Reporter’s Notebook: State Reform Group Evaluates Tennessee Teacher Evaluations

SCORE Report Cover, Courtesy tnscore.org

KNOXVILLE, Tenn. –  Six months ago, Governor Haslam asked the Tennessee State Collaborative on Reforming Education to review Tennessee’s teacher evaluation process. The group released that report today, but SCORE President and CEO Jamie Woodson says it’s far from the final word on teacher evaluations.

“One of our specific recommendations is that this report isn’t just the one and done,” Woodson says. “We think it’s very important that educator feedback and this conversation of improving the educator evaluation system over time is very important.”

Woodson also cautioned against taking the SCORE report as a checklist.

“We think that each of the options that we’ve provided will be worthy of consideration from the policymakers and educators that will be impacted,” Woodson says.

Woodson further stressed that the report provides “multiple options” and “highlights best practices” with “some specificity,” but provides “room for each important policymaker group to be considering important and needed refinements in the system.”

Woodson specifically referenced the Tennessee Department of Education, the Tennessee Board of Education, and the Tennessee Consortium on Research, Evaluation and Development to in today’s media conference call; all three organizations will release their own reports before the next legislative session in January.

The SCORE report highlights seven recommendations, offering at least one “option” in each. Each point below is from my notes on today’s conference call; to see the full report and unabbreviated list of recommendations, please click here.

Takeaways (adapted from my notes)

1) Make sure teachers and principals have good evaluation training.

2) Offer teachers career training opportunities (professional development) based on identified skills and weaknesses.

3) Find ways to fairly measure teachers whose subjects aren’t tested. For example: offer teachers in non-tested subjects like music, art and physical education an option to temporarily increase their observation (quantitative) score.

4) Train and support the teacher trainers and evaluate principal and superintendent performance

5) Identify districts where leaders are having trouble with the evaluation system and remind them that state law allows them to apply for flexibility to create their own system (within state parameters) if necessary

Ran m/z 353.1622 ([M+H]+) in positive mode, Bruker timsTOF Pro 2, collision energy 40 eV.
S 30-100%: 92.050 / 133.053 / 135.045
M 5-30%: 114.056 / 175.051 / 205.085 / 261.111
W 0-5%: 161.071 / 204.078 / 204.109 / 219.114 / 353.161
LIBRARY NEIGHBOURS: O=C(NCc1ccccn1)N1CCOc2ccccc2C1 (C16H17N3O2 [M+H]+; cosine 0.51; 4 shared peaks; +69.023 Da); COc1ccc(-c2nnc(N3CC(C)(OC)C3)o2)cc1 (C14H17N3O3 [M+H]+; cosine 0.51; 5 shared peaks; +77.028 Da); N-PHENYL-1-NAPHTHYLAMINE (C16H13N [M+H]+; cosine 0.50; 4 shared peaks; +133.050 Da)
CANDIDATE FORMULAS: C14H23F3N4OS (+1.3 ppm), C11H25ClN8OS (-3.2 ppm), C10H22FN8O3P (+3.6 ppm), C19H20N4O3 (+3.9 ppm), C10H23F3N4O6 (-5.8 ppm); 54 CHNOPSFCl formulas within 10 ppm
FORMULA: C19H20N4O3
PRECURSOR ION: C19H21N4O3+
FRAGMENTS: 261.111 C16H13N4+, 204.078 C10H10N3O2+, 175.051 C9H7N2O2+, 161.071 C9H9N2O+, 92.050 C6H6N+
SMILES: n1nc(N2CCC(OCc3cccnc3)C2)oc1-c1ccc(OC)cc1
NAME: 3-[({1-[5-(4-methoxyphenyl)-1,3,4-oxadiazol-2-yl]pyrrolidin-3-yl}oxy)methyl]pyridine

6) Align the evaluation with Common Core standards.

7) Continue reviewing the process at the state, district and local level.

SCORE’s Chief Operating Officer Sharon Roberts says SCORE reviewed all four models districts are using in Tennessee now.

“Within our report we focus on pulling out the successes we’ve heard across the state – as well as the challenges – and we believe that there’s real value in this ongoing continuous improvement process at looking at and across all four of the models.”

The state uses the Tennessee Educator Acceleration Model (TEAM); individual districts choose to use the state model or one of three other models: the Teacher Instructional Growth for Effectiveness and Results (TIGER), Measures of Effective Teaching (MET), or Project COACH.

Woodson says pulling success and challenge stories across all four systems offers opportunity for collaboration within districts.

“As an example, where administrative challenges in balancing these new roles and highlights of instructional leadership, in Hamilton County (Chattanooga area) particularly, the use of technology has been seen as a real add-value for administrators and educators alike to really help balance the new responsibilities and is seen as a powerful tool in their evaluation process.”

The state will see two evaluation reports after this one: The Tennessee Department of Education is expected to report back to the general assembly in mid-July, while the Tennessee Consortium on Research, Evaluation and Development (TnCRED) is expected to issue a report in the fall.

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